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Northern California’s RV Playground

Originally Published in MotorHome Magazine

The area between Grass Valley and Lake Oroville offers a bounty of outdoor adventures


Even though my wife, Gayle, and I have traveled to this part of Northern California many times in our motorhome, there are still points of interest that we haven’t seen and fun activities that we haven’t yet experienced. To us, the area where California’s Central Valley alluvial plain, the Sierra Nevada and the volcanic Cascade Mountains converge, seems like a giant playground with lots of attractions.

These are the counties of Butte, Nevada and Yuba. Here, you’ll find a mild Mediterranean-type climate, interesting local history, a large and diverse population of wildlife, plenty of camping options for RVers and a wide variety of recreational opportunities. If you have a motorhome, and can get away for a visit, we promise that boredom and disappointment will not be part of the experience.

It was on our first visit that we learned about Lake of the Springs RV Resort, a 950-acre campground nestled in the foothills of the Sierra Nevada. This large resort has seven camping areas and offers a wide selection of surroundings and sites. Some campsites have sewer, but most are electric and water only. We had heard from other RVers that Lake of the Springs is an outstanding campground, with extensive amenities and activities, and after staying here three times, we agree. Because our motorhome is 35 feet long, and our dinghy is towed four wheels down, we like to make Lake of the Springs our home base and take day trips in our dinghy.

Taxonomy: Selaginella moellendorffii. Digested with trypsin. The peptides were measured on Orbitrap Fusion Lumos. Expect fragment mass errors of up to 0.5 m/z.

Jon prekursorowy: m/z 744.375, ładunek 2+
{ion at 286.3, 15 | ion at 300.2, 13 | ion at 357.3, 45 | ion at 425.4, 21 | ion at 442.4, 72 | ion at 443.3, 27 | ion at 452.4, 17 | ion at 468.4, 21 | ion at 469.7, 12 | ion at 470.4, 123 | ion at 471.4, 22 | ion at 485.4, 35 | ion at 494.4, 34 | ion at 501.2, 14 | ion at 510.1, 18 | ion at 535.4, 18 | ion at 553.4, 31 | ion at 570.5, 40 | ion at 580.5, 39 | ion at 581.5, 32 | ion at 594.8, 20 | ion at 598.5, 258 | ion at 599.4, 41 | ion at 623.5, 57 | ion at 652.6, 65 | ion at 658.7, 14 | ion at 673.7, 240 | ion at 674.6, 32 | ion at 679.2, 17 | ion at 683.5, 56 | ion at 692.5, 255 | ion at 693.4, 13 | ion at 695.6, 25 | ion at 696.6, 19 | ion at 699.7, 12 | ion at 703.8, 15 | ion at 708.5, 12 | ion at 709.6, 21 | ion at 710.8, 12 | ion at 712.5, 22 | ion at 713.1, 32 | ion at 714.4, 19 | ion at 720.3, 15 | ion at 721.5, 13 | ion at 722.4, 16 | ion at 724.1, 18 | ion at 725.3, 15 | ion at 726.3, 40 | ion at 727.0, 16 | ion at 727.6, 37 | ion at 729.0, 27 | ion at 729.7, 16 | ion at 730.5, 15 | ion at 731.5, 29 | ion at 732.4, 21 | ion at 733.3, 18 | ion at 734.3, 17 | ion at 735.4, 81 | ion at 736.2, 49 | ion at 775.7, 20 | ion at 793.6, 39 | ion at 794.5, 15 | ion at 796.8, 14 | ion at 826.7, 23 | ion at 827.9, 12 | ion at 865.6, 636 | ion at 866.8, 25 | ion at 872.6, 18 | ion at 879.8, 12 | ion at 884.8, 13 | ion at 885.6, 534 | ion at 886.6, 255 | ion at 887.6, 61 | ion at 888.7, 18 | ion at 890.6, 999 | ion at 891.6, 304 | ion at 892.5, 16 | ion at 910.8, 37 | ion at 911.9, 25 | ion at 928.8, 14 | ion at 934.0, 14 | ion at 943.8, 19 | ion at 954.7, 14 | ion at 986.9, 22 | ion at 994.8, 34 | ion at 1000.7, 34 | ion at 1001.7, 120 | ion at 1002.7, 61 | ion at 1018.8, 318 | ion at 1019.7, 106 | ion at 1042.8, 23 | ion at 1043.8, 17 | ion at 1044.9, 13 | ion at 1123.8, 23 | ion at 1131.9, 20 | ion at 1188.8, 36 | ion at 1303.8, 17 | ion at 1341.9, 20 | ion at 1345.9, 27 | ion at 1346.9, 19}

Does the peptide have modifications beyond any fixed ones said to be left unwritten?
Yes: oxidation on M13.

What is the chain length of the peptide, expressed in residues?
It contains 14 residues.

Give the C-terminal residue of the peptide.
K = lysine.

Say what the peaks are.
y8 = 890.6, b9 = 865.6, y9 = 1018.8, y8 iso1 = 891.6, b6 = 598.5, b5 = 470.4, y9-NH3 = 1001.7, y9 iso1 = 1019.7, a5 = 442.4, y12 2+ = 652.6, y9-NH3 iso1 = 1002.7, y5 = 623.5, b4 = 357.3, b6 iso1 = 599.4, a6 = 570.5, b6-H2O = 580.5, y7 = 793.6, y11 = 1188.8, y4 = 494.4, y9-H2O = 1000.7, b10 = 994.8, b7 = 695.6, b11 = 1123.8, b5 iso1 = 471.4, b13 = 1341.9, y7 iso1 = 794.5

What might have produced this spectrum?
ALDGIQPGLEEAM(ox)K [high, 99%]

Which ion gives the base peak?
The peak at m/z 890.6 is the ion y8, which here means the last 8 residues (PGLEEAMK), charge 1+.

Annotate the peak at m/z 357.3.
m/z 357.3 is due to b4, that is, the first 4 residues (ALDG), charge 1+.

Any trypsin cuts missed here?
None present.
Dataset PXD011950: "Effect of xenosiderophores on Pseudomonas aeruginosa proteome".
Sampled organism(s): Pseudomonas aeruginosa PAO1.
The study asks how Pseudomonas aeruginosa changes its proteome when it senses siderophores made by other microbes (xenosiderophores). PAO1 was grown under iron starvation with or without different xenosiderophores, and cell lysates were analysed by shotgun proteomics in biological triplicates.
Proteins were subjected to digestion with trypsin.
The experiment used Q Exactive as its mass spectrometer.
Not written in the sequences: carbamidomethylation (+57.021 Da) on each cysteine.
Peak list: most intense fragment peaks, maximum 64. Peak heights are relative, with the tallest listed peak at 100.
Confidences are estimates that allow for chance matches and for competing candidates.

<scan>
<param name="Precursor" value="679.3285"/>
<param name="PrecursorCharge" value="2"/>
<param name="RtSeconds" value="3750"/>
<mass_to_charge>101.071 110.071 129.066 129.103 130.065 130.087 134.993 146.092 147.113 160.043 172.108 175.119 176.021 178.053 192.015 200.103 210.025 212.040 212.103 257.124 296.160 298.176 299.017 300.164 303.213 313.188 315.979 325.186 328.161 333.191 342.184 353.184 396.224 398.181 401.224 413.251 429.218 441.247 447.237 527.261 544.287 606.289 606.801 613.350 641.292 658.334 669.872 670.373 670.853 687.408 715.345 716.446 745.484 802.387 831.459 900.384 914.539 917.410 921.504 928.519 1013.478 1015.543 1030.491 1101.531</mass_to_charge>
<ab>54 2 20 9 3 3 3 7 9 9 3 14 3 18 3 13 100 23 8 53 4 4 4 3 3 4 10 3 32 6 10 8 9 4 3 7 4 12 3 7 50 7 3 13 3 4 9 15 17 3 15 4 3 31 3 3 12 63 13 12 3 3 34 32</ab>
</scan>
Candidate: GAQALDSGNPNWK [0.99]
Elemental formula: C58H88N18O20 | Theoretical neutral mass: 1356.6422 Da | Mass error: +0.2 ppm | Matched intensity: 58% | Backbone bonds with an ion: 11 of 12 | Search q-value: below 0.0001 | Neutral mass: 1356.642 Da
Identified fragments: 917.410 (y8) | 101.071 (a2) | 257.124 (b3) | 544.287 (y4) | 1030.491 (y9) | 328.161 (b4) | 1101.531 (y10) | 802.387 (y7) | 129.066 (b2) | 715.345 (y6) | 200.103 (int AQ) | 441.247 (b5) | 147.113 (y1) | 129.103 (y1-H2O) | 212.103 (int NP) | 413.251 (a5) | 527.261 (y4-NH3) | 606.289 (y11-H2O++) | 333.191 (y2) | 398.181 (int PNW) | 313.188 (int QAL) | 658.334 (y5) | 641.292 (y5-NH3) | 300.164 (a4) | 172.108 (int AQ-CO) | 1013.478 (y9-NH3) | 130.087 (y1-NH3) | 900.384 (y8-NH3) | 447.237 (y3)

What’s the big deal about this resort that causes RVers to return time after time? To begin with, Lake of the Springs is humongous and has spacious campsites that are mostly set far apart. Deer and other wildlife roam right through the camping areas; one evening we counted 17 of them, including several fawns, lingering in and around our campsite. There is a large swimming pool, plus a 120-acre lake surrounded by pines, with wonderful beaches and trails. Fishing is generally good, as the resort does its own planting of stock. Launch your own boat adjacent to the docks, or rent one on site.

Lake of the Springs hosts organized activities for young and old throughout the year. During the warmer months, additional events are held on the weekends for the kids, including paddleboat races, swim cruises on patio boats, and fishing derbies at a little pond below the lodge. A spacious beach at the lake beckons all ages for sunbathing, swimming, kayaking, tubing and people-watching. Four-legged family members will enjoy the dog beach, which is fenced in and located at a secluded part of the lake. It’s a wonderful place for dogs and their owners to play. For those who want a change of pace, but still want to be close to the water, there’s a large, well-maintained miniature golf course on the hill above the boat docks.You’ll find coffee and cookies most mornings in the resort’s lodge, and during the weekends, the staff does an efficient job of serving tasty breakfasts and dinners. The lodge is also where you’ll find year-round activities, such as line-dancing lessons, a variety of games and an arcade. Nearby is a well-stocked general store, which carries merchandise for most camping and recreational needs, and hosts ice cream socials on the weekends.